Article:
CEO of TalenTrust looks back on how HR's role and perception has evolved over the past two years
It’s been two years since the World Health Organization declared COVID-19 a pandemic.
As the workplace and every other aspect of our lives was disrupted, HR was forced to step up to the plate, taking on more responsibility than ever before and navigating uncharted territory. In the meantime, the perception of the role – both from employers and employees’ points of view – has changed. There’s a greater appreciation for what HR leaders and their teams contribute to a business on a daily basis.
It's been a revolution, according to Kathleen Quinn Votaw, CEO of Denver-based TalenTrust, a strategic recruiting and human capital consulting firm. She is also the author of “Dare to Care in the Workplace: A Guide to the New Way We Work.”
“HR has had to reinvent itself, truly taking its seat at the table and driving the development of the organization for its people,” Votaw told HRD. “For far too long, HR leaders have been ill-equipped and asking for permission when they really needed to step up and lead. The position shouldn’t be relegated to the back office doing benefits and health and wellness – it should be building the infrastructure and values that help drive business.”
HR leaders have had their hands full during the Great Resignation, in which companies across the United States are experiencing historic turnover. More than 47 million American workers quit their jobs last year, according to the U.S. Bureau of Labor Statistics. The pandemic has compelled people to re-evaluate their priorities in life, especially when it comes to their career. As a result, employees have been leaving their positions for greener pastures, demanding higher salaries, better working conditions and more opportunities for career advancement and work/life balance.
With the scales tipped in favor of labor, companies are having to bend over backwards to fill positions. To combat the nationwide staffing shortage, HR leaders are having to increase their compensation and benefits packages beyond the traditional healthcare, dental, vision and 401(k) offers. What were once seen as “nice-to-have” perks, like unlimited paid time off (PTO) and tuition reimbursement, are becoming essential. Other accommodations, such as pet insurance, work-from-home equipment stipends and mental health support, are also in high demand.
What employees want most, Votaw says, is to have a great experience at work, to feel like they matter, to have flexibility and to establish a relationship of trust. “If you can’t keep them, you’re not going to be able to attract them,” she says. “Your current employees are your best brand ambassadors. If they’re not happy, they’re not going to invite others and will actually tell people you’re not a good company to work for. Retention sets the table for recruitment.”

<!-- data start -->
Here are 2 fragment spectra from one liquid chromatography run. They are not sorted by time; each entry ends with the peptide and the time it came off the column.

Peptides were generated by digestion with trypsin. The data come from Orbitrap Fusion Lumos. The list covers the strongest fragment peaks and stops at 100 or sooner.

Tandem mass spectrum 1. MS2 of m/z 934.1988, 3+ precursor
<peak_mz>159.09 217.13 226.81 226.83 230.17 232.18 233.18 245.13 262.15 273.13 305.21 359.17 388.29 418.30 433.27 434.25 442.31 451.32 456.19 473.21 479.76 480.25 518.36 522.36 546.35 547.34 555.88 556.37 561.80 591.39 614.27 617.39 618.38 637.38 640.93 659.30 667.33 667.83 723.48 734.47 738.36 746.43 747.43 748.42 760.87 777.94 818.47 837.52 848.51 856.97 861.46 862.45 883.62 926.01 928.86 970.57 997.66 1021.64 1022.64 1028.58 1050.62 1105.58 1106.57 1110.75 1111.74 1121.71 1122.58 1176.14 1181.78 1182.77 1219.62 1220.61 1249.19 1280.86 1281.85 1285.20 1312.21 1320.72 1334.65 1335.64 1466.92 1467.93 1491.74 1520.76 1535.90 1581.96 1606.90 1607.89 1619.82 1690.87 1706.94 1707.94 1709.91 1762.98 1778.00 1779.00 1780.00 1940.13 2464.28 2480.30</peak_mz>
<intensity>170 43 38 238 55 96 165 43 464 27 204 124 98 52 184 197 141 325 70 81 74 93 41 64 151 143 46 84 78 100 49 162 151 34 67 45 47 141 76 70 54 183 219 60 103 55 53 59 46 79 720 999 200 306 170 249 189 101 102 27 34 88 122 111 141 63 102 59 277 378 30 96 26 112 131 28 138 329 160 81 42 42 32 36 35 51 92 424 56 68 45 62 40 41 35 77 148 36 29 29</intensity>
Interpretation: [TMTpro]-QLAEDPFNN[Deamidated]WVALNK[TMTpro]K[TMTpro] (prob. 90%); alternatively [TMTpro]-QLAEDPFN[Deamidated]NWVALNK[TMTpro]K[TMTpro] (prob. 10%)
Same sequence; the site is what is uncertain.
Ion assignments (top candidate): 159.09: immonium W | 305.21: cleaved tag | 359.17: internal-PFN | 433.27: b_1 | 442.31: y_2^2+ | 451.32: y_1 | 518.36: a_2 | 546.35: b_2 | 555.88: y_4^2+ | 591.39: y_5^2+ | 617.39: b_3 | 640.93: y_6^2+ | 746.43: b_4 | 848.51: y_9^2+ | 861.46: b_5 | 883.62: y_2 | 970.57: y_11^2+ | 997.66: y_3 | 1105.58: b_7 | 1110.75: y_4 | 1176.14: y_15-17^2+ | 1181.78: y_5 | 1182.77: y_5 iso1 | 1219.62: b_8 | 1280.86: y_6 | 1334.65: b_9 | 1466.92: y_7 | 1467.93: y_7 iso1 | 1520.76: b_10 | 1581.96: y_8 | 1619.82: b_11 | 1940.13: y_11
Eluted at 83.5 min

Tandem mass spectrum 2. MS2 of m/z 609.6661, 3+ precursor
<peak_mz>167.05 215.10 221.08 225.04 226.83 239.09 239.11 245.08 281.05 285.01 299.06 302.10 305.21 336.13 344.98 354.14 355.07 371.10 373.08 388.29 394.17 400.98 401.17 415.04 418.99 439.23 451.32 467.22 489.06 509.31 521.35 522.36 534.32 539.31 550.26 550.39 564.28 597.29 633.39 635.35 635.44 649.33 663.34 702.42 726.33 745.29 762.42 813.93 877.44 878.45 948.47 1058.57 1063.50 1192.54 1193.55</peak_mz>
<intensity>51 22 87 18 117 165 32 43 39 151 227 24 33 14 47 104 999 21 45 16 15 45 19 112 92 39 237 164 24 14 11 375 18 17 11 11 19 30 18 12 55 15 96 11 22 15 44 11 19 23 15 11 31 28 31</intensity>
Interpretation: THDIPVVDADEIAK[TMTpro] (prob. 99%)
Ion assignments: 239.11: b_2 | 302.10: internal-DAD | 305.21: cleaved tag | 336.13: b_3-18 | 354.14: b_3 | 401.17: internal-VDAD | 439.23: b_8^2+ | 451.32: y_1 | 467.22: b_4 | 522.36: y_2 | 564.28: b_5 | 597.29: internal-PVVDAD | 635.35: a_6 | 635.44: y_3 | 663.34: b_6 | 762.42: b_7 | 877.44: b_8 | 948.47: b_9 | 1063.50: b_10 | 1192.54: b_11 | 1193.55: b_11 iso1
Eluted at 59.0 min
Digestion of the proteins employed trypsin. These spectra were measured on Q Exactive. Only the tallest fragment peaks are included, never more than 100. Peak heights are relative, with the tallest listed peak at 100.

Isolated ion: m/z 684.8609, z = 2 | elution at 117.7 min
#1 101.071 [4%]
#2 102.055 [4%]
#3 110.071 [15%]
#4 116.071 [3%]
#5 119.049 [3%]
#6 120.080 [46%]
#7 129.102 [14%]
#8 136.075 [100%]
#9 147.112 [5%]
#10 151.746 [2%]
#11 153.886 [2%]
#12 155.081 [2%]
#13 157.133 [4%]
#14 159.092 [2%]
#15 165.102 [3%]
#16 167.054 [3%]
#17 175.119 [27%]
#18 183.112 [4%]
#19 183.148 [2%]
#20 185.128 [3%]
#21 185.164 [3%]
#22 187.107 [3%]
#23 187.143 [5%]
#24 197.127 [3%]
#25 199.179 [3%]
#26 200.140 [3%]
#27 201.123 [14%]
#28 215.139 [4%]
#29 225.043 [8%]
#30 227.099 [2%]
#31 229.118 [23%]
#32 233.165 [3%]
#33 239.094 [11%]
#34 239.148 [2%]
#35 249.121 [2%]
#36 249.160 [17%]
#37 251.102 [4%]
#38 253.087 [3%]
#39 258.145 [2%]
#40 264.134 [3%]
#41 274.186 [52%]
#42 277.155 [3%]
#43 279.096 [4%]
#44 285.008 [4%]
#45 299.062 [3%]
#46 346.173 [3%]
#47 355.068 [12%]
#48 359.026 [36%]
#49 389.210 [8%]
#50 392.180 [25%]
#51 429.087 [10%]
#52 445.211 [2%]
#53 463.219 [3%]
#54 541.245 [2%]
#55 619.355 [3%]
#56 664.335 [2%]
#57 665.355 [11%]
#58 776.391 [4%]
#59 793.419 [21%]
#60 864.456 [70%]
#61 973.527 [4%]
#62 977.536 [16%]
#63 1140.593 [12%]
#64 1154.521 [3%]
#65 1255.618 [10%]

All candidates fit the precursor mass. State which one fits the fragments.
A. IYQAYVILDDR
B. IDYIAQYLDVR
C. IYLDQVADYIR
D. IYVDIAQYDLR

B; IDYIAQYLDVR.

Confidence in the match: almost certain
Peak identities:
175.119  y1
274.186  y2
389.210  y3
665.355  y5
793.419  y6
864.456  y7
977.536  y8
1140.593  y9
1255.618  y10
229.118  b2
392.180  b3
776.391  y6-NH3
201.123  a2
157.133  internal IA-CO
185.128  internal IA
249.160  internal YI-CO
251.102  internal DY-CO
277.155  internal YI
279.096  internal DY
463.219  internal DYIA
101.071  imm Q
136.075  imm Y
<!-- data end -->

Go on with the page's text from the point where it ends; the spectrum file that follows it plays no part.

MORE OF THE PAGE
As part of recruiting efforts, HR leaders are being tasked with hiring a diverse workforce. Since the racial protests in the U.S. in the summer of 2020, many corporations have made diversity, equity and inclusion (DEI) commitments. However, recent data from Culture Amp, a platform that helps companies improve employee engagement, retention and performance, indicates that these pledges may have simply been grandstanding.
Read more: Culture Amp Review
Only 34% of HR leaders reported having enough resources to support their DEI initiatives, according to Culture Amp’s 2022 Workplace DEI Report. Less than half of surveyed companies have a strategic diversity plan in place and only 40% of organizations are conducting DEI-specific surveys.
Although Votaw commends companies for getting the ball rolling, she hopes they continue to put the work in to improve DEI efforts. After all, recruiting of any kind requires a relationship with the source, especially if you’re diving into new talent pools. “I worry that companies are focusing on diversity and inclusion for all the wrong reasons,” Votaw says. “It shouldn’t be a show for the time we’re in. Everybody should be evaluated on the content of their character and their ability to do the job at hand.”
The biggest takeaway from the pandemic for HR leaders, Votaw says, is the importance of leading with empathy. Over the past two years, employees have needed support more than ever. They’ve had to work through fear of being infected with the coronavirus, concern for the safety of their loved ones and anxiety over the uncertainty of it all. They’ve needed a shoulder to cry on, and flexibility to handle whatever issues have been thrown their way.
“Being an empathetic leader requires you to putt yourself in someone’s place without judgment,” Votaw says. “Empathetic leaders provide time and space for employees to handle their situations. We’ve always been taught that it’s about the customer experience, but since the pandemic, we’re realizing that it’s really about the employee experience.”